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An assault on representative democracy

Published in The National Business Review (Auckland), 11 May 2018

Otto Wels. That is the name that came to my mind when I read through the Electoral (Integrity) Amendment Bill. It is the proposed law that would allow party leaders to undermine representative democracy and enforce an imperative mandate over their MPs.

Titelseite des Völkischen Beobachters vom 24. März 1933 nach der Annahme des ErmächtigungsgesetzesColloquially known as the Waka Jumping Bill, it sounds almost as harmless as the Law to Remedy the Distress of People and Reich, the infamous Enabling Act of 1933.

That was the law that allowed Adolf Hitler to bypass parliamentary democracy. It was the act that 94 Social Democrat MPs, chaired by Otto Wels, refused to support despite Nazi intimidation.

I am submitting this column as executive director of The New Zealand Initiative. But I cannot help writing these lines as a German. And this is going to be one of my most personal pieces.

The organised inhumanity of the so-called Third Reich left a permanent stain on my people. After 1945, it was forever difficult to be a proud German.

I was born 30 years after World War II ended. For my generation, of course, the guilt was never personal but the unease of being German remained. We know what injustice and atrocities were committed in our country’s past – and in our country’s name.

But despite this shameful history, there are two reasons that still reconcile me with being German. The first is patriots like Otto Wels, who openly resisted the Nazis and fought for a free and democratic country. The second is the fact that (West) Germany learnt its lessons from the catastrophe of national socialism.

It is well known that Adolf Hitler seized power in January 1933. It is less well known, at least outside Germany, that even after that political coup there was still a rump opposition in parliament, the Reichstag. The Communists had already been outlawed and arrested, leaving only the Social Democratic Party in fierce opposition when Parliament was asked to curtail its own rights in March 1933.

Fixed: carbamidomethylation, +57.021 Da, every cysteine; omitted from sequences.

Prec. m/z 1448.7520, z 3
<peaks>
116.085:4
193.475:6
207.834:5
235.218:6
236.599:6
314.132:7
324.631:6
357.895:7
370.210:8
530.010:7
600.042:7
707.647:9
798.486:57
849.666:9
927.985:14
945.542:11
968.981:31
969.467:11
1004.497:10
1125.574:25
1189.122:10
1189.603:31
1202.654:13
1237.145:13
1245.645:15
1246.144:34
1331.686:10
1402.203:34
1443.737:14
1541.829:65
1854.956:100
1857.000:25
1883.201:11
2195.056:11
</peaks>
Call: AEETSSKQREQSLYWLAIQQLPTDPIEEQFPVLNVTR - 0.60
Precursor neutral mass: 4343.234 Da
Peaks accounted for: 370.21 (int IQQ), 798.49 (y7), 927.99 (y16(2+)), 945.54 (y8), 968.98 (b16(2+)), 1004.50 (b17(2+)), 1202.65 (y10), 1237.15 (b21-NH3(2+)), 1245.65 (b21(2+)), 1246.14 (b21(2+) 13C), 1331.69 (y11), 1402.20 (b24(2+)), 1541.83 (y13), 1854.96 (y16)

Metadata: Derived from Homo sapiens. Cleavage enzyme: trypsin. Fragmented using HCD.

Resisting Hitler and his SA and SS terror groups was futile, and Mr Wels knew it. But that did not stop him from giving one of the most remarkable speeches in parliamentary history. “Freedom and life they can take from us but not our honour,” he explained in his defence of representative democracy.

Because of their defiance, the German Social Democrats were soon banned, their party’s property confiscated, their members arrested and murdered. Mr Wels went into exile, first to Prague and then to Paris, where he died in 1939.

Last year, the German Bundestag commemorated Otto Wels as an exemplary parliamentarian by naming one of its buildings after him. Streets and schools all over Germany bear his name. Not least the German Social Democrats are still proud of his deed. It was one of their finest hours as a party.

Germany learned its lessons from the end of parliamentary democracy under Hitler. In its Basic Law, the post-war constitution, it protected Parliament and its members with iron-clad provisions.

Among these rules is Article 38. It states: “Members of the German Bundestag … shall be representatives of the whole people, not bound by orders or instructions, and responsible only to their conscience.”

This Basic Law rule is a direct reflection on what happened to Parliament in Nazi times. Never again should Parliament be allowed to be beaten into submission, not even by its own party leaders.

It also firmly anchored the new republic in the parliamentary traditions of the West, which had developed the principles of representative democracy since the times of Edmund Burke.

Looking at the waka jumping legislation, I can only imagine the public outrage if such a law were proposed in Germany today.

For good reasons, the independence of MPs from their own party leadership is sacrosanct. In everyday politics, it is compromised enough already by the necessities of party discipline. But no one would call an MP’s mandate into question just because he or she disagreed with the leadership. Such disagreements, unpleasant as they will be for political leaders, are the salt of representative democracy.

Anyone who believes in the need for a waka jumping law has not understood the essence of parliamentary democracy. As Burke put it, “Parliament is not a Congress of Ambassadors from different and hostile interests; which interests each must maintain … but Parliament is a deliberative Assembly of one Nation, with one Interest, that of the whole.”

If such historical and philosophical reasons are not enough to convince you that the waka jumping bill is an anti-democratic atrocity, just consider that it would put us in the company of countries like Cuba, China and North Korea. Proper democracies do not have laws like this.

The Waka Jumping Bill is more reminiscent of early 20th century Germany than suited to 21st century New Zealand. It would be an aberration of New Zealand’s democratic tradition if it were passed into law.

None of this is to say that our circumstances are comparable to those in Berlin in 1933. The waka jumping bill is not the Enabling Act. But that does not absolve us of our vigilance against severe encroachments of democratic processes as that one is.

Wels was a good social democrat. His courage to stand up for democratic and parliamentary values should be an inspiration and a commitment – especially to those on his side of the political spectrum.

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